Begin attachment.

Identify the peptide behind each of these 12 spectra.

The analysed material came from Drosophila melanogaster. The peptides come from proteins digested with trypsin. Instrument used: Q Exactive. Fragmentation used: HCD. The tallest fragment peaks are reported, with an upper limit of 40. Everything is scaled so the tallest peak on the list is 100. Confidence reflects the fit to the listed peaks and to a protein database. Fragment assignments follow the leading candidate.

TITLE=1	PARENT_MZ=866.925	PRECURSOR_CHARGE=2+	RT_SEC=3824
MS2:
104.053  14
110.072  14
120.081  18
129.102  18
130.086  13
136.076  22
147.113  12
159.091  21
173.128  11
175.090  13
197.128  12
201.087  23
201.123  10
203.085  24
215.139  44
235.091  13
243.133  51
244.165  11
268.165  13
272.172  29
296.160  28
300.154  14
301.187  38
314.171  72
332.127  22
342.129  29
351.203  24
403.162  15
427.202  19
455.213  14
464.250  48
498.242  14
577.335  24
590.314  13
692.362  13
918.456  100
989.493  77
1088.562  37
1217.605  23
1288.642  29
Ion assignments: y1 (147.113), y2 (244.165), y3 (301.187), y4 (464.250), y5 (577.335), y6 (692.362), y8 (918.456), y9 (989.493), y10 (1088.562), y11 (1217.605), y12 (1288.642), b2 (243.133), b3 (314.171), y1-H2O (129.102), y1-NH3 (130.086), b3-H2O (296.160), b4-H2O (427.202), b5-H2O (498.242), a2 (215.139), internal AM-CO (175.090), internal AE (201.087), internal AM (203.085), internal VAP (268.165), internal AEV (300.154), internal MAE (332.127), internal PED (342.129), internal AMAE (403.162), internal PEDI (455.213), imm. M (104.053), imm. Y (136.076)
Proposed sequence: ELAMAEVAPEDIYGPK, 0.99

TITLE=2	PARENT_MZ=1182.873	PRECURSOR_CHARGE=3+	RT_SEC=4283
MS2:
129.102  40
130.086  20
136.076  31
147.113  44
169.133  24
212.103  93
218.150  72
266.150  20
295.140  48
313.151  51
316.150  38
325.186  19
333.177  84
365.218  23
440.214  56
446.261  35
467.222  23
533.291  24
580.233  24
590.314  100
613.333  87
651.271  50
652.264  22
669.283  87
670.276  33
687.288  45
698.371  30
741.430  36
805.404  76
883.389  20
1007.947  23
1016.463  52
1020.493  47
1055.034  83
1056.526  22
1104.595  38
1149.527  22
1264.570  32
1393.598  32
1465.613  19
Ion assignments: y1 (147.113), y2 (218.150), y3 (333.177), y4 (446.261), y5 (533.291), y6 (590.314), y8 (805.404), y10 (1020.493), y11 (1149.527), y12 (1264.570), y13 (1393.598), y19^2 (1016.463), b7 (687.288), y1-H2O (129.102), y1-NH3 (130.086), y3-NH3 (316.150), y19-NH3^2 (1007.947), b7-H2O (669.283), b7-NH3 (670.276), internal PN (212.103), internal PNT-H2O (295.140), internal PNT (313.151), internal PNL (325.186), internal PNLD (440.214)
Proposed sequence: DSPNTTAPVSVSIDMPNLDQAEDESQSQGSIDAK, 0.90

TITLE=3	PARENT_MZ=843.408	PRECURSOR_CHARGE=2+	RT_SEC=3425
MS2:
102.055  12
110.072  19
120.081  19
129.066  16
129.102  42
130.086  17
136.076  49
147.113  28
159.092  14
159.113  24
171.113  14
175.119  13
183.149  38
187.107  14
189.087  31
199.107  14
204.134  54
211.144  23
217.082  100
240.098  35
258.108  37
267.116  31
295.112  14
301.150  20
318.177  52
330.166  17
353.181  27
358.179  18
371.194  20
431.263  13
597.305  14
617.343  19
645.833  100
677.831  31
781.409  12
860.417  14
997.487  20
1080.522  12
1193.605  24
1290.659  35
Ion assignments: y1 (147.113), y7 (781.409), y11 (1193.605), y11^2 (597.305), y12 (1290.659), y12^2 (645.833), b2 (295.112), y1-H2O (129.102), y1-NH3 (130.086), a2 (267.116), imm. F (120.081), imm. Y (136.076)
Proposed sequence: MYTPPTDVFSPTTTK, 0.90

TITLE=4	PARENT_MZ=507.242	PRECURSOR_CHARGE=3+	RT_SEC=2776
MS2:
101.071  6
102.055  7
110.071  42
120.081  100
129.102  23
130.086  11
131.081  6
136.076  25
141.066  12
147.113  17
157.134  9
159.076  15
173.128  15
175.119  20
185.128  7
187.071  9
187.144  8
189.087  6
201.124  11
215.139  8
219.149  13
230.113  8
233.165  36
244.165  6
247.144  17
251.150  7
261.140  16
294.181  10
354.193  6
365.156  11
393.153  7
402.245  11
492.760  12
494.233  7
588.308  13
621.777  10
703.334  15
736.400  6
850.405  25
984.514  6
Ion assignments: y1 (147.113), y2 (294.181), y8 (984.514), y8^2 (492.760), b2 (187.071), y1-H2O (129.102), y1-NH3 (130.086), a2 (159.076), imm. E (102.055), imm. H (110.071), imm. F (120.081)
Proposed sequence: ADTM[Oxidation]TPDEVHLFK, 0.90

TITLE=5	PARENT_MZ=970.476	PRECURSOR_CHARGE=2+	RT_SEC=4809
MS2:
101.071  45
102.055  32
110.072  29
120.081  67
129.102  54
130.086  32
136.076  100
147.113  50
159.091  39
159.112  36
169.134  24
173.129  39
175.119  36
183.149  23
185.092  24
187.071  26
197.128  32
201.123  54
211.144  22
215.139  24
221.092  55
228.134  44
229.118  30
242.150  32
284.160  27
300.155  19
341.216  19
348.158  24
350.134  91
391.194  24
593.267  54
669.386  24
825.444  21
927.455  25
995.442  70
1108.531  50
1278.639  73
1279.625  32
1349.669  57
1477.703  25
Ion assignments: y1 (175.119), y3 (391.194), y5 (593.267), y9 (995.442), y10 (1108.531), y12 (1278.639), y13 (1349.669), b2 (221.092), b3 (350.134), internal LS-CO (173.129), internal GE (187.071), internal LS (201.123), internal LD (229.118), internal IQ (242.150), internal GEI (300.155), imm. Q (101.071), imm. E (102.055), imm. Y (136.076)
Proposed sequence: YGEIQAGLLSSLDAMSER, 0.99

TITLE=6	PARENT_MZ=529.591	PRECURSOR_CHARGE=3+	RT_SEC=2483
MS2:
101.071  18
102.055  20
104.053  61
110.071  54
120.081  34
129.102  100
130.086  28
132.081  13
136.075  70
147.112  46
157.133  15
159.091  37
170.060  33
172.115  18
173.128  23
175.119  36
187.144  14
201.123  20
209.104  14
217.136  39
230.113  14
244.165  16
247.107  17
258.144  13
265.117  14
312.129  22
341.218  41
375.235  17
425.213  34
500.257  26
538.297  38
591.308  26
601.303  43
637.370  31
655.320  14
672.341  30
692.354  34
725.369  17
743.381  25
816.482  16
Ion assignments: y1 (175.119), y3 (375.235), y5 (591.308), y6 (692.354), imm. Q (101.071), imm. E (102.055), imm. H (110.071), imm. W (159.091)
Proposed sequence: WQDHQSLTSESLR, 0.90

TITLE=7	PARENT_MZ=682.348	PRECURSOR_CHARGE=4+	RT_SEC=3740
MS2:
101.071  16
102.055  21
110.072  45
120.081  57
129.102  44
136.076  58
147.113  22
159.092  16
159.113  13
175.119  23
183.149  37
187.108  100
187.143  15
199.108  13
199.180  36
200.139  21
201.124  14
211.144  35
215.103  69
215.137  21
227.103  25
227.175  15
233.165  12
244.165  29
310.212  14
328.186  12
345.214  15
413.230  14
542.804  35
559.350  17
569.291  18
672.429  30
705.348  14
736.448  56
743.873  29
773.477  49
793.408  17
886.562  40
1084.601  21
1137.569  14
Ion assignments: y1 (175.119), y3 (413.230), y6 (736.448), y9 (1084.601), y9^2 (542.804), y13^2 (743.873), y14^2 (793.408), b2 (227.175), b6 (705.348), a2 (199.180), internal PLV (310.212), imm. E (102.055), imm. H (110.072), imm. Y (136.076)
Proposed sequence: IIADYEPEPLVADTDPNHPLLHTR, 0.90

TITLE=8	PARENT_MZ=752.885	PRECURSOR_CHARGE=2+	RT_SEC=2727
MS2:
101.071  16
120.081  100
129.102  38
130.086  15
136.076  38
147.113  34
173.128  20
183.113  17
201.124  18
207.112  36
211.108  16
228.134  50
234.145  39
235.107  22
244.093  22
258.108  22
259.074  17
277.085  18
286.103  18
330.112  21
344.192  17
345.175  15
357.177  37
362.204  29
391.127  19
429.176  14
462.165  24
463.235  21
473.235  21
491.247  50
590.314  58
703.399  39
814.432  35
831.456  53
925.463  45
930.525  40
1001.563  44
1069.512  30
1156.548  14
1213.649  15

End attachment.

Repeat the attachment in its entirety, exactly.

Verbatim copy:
Identify the peptide behind each of these 12 spectra.

The analysed material came from Drosophila melanogaster. The peptides come from proteins digested with trypsin. Instrument used: Q Exactive. Fragmentation used: HCD. The tallest fragment peaks are reported, with an upper limit of 40. Everything is scaled so the tallest peak on the list is 100. Confidence reflects the fit to the listed peaks and to a protein database. Fragment assignments follow the leading candidate.

TITLE=1	PARENT_MZ=866.925	PRECURSOR_CHARGE=2+	RT_SEC=3824
MS2:
104.053  14
110.072  14
120.081  18
129.102  18
130.086  13
136.076  22
147.113  12
159.091  21
173.128  11
175.090  13
197.128  12
201.087  23
201.123  10
203.085  24
215.139  44
235.091  13
243.133  51
244.165  11
268.165  13
272.172  29
296.160  28
300.154  14
301.187  38
314.171  72
332.127  22
342.129  29
351.203  24
403.162  15
427.202  19
455.213  14
464.250  48
498.242  14
577.335  24
590.314  13
692.362  13
918.456  100
989.493  77
1088.562  37
1217.605  23
1288.642  29
Ion assignments: y1 (147.113), y2 (244.165), y3 (301.187), y4 (464.250), y5 (577.335), y6 (692.362), y8 (918.456), y9 (989.493), y10 (1088.562), y11 (1217.605), y12 (1288.642), b2 (243.133), b3 (314.171), y1-H2O (129.102), y1-NH3 (130.086), b3-H2O (296.160), b4-H2O (427.202), b5-H2O (498.242), a2 (215.139), internal AM-CO (175.090), internal AE (201.087), internal AM (203.085), internal VAP (268.165), internal AEV (300.154), internal MAE (332.127), internal PED (342.129), internal AMAE (403.162), internal PEDI (455.213), imm. M (104.053), imm. Y (136.076)
Proposed sequence: ELAMAEVAPEDIYGPK, 0.99

TITLE=2	PARENT_MZ=1182.873	PRECURSOR_CHARGE=3+	RT_SEC=4283
MS2:
129.102  40
130.086  20
136.076  31
147.113  44
169.133  24
212.103  93
218.150  72
266.150  20
295.140  48
313.151  51
316.150  38
325.186  19
333.177  84
365.218  23
440.214  56
446.261  35
467.222  23
533.291  24
580.233  24
590.314  100
613.333  87
651.271  50
652.264  22
669.283  87
670.276  33
687.288  45
698.371  30
741.430  36
805.404  76
883.389  20
1007.947  23
1016.463  52
1020.493  47
1055.034  83
1056.526  22
1104.595  38
1149.527  22
1264.570  32
1393.598  32
1465.613  19
Ion assignments: y1 (147.113), y2 (218.150), y3 (333.177), y4 (446.261), y5 (533.291), y6 (590.314), y8 (805.404), y10 (1020.493), y11 (1149.527), y12 (1264.570), y13 (1393.598), y19^2 (1016.463), b7 (687.288), y1-H2O (129.102), y1-NH3 (130.086), y3-NH3 (316.150), y19-NH3^2 (1007.947), b7-H2O (669.283), b7-NH3 (670.276), internal PN (212.103), internal PNT-H2O (295.140), internal PNT (313.151), internal PNL (325.186), internal PNLD (440.214)
Proposed sequence: DSPNTTAPVSVSIDMPNLDQAEDESQSQGSIDAK, 0.90

TITLE=3	PARENT_MZ=843.408	PRECURSOR_CHARGE=2+	RT_SEC=3425
MS2:
102.055  12
110.072  19
120.081  19
129.066  16
129.102  42
130.086  17
136.076  49
147.113  28
159.092  14
159.113  24
171.113  14
175.119  13
183.149  38
187.107  14
189.087  31
199.107  14
204.134  54
211.144  23
217.082  100
240.098  35
258.108  37
267.116  31
295.112  14
301.150  20
318.177  52
330.166  17
353.181  27
358.179  18
371.194  20
431.263  13
597.305  14
617.343  19
645.833  100
677.831  31
781.409  12
860.417  14
997.487  20
1080.522  12
1193.605  24
1290.659  35
Ion assignments: y1 (147.113), y7 (781.409), y11 (1193.605), y11^2 (597.305), y12 (1290.659), y12^2 (645.833), b2 (295.112), y1-H2O (129.102), y1-NH3 (130.086), a2 (267.116), imm. F (120.081), imm. Y (136.076)
Proposed sequence: MYTPPTDVFSPTTTK, 0.90

TITLE=4	PARENT_MZ=507.242	PRECURSOR_CHARGE=3+	RT_SEC=2776
MS2:
101.071  6
102.055  7
110.071  42
120.081  100
129.102  23
130.086  11
131.081  6
136.076  25
141.066  12
147.113  17
157.134  9
159.076  15
173.128  15
175.119  20
185.128  7
187.071  9
187.144  8
189.087  6
201.124  11
215.139  8
219.149  13
230.113  8
233.165  36
244.165  6
247.144  17
251.150  7
261.140  16
294.181  10
354.193  6
365.156  11
393.153  7
402.245  11
492.760  12
494.233  7
588.308  13
621.777  10
703.334  15
736.400  6
850.405  25
984.514  6
Ion assignments: y1 (147.113), y2 (294.181), y8 (984.514), y8^2 (492.760), b2 (187.071), y1-H2O (129.102), y1-NH3 (130.086), a2 (159.076), imm. E (102.055), imm. H (110.071), imm. F (120.081)
Proposed sequence: ADTM[Oxidation]TPDEVHLFK, 0.90

TITLE=5	PARENT_MZ=970.476	PRECURSOR_CHARGE=2+	RT_SEC=4809
MS2:
101.071  45
102.055  32
110.072  29
120.081  67
129.102  54
130.086  32
136.076  100
147.113  50
159.091  39
159.112  36
169.134  24
173.129  39
175.119  36
183.149  23
185.092  24
187.071  26
197.128  32
201.123  54
211.144  22
215.139  24
221.092  55
228.134  44
229.118  30
242.150  32
284.160  27
300.155  19
341.216  19
348.158  24
350.134  91
391.194  24
593.267  54
669.386  24
825.444  21
927.455  25
995.442  70
1108.531  50
1278.639  73
1279.625  32
1349.669  57
1477.703  25
Ion assignments: y1 (175.119), y3 (391.194), y5 (593.267), y9 (995.442), y10 (1108.531), y12 (1278.639), y13 (1349.669), b2 (221.092), b3 (350.134), internal LS-CO (173.129), internal GE (187.071), internal LS (201.123), internal LD (229.118), internal IQ (242.150), internal GEI (300.155), imm. Q (101.071), imm. E (102.055), imm. Y (136.076)
Proposed sequence: YGEIQAGLLSSLDAMSER, 0.99

TITLE=6	PARENT_MZ=529.591	PRECURSOR_CHARGE=3+	RT_SEC=2483
MS2:
101.071  18
102.055  20
104.053  61
110.071  54
120.081  34
129.102  100
130.086  28
132.081  13
136.075  70
147.112  46
157.133  15
159.091  37
170.060  33
172.115  18
173.128  23
175.119  36
187.144  14
201.123  20
209.104  14
217.136  39
230.113  14
244.165  16
247.107  17
258.144  13
265.117  14
312.129  22
341.218  41
375.235  17
425.213  34
500.257  26
538.297  38
591.308  26
601.303  43
637.370  31
655.320  14
672.341  30
692.354  34
725.369  17
743.381  25
816.482  16
Ion assignments: y1 (175.119), y3 (375.235), y5 (591.308), y6 (692.354), imm. Q (101.071), imm. E (102.055), imm. H (110.071), imm. W (159.091)
Proposed sequence: WQDHQSLTSESLR, 0.90

TITLE=7	PARENT_MZ=682.348	PRECURSOR_CHARGE=4+	RT_SEC=3740
MS2:
101.071  16
102.055  21
110.072  45
120.081  57
129.102  44
136.076  58
147.113  22
159.092  16
159.113  13
175.119  23
183.149  37
187.108  100
187.143  15
199.108  13
199.180  36
200.139  21
201.124  14
211.144  35
215.103  69
215.137  21
227.103  25
227.175  15
233.165  12
244.165  29
310.212  14
328.186  12
345.214  15
413.230  14
542.804  35
559.350  17
569.291  18
672.429  30
705.348  14
736.448  56
743.873  29
773.477  49
793.408  17
886.562  40
1084.601  21
1137.569  14
Ion assignments: y1 (175.119), y3 (413.230), y6 (736.448), y9 (1084.601), y9^2 (542.804), y13^2 (743.873), y14^2 (793.408), b2 (227.175), b6 (705.348), a2 (199.180), internal PLV (310.212), imm. E (102.055), imm. H (110.072), imm. Y (136.076)
Proposed sequence: IIADYEPEPLVADTDPNHPLLHTR, 0.90

TITLE=8	PARENT_MZ=752.885	PRECURSOR_CHARGE=2+	RT_SEC=2727
MS2:
101.071  16
120.081  100
129.102  38
130.086  15
136.076  38
147.113  34
173.128  20
183.113  17
201.124  18
207.112  36
211.108  16
228.134  50
234.145  39
235.107  22
244.093  22
258.108  22
259.074  17
277.085  18
286.103  18
330.112  21
344.192  17
345.175  15
357.177  37
362.204  29
391.127  19
429.176  14
462.165  24
463.235  21
473.235  21
491.247  50
590.314  58
703.399  39
814.432  35
831.456  53
925.463  45
930.525  40
1001.563  44
1069.512  30
1156.548  14
1213.649  15